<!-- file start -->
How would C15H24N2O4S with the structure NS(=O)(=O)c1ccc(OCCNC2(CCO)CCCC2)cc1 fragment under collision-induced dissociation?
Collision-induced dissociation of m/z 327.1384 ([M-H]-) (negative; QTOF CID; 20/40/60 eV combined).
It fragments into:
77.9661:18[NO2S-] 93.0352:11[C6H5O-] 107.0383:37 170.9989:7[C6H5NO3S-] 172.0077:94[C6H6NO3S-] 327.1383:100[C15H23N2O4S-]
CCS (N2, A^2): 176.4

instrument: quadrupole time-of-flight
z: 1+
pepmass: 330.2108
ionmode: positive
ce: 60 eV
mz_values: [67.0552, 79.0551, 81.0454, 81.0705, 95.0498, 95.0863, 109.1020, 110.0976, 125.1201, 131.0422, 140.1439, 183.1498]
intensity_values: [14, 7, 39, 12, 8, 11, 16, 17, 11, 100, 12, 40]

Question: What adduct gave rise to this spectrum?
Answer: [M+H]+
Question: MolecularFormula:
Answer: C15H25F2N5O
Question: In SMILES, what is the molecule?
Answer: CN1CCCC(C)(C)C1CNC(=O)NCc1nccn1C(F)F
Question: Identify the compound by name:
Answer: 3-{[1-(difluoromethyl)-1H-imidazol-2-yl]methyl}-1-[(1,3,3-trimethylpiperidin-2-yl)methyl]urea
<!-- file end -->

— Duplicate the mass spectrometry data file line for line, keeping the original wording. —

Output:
How would C15H24N2O4S with the structure NS(=O)(=O)c1ccc(OCCNC2(CCO)CCCC2)cc1 fragment under collision-induced dissociation?
Collision-induced dissociation of m/z 327.1384 ([M-H]-) (negative; QTOF CID; 20/40/60 eV combined).
It fragments into:
77.9661:18[NO2S-] 93.0352:11[C6H5O-] 107.0383:37 170.9989:7[C6H5NO3S-] 172.0077:94[C6H6NO3S-] 327.1383:100[C15H23N2O4S-]
CCS (N2, A^2): 176.4

instrument: quadrupole time-of-flight
z: 1+
pepmass: 330.2108
ionmode: positive
ce: 60 eV
mz_values: [67.0552, 79.0551, 81.0454, 81.0705, 95.0498, 95.0863, 109.1020, 110.0976, 125.1201, 131.0422, 140.1439, 183.1498]
intensity_values: [14, 7, 39, 12, 8, 11, 16, 17, 11, 100, 12, 40]

Question: What adduct gave rise to this spectrum?
Answer: [M+H]+
Question: MolecularFormula:
Answer: C15H25F2N5O
Question: In SMILES, what is the molecule?
Answer: CN1CCCC(C)(C)C1CNC(=O)NCc1nccn1C(F)F
Question: Identify the compound by name:
Answer: 3-{[1-(difluoromethyl)-1H-imidazol-2-yl]methyl}-1-[(1,3,3-trimethylpiperidin-2-yl)methyl]urea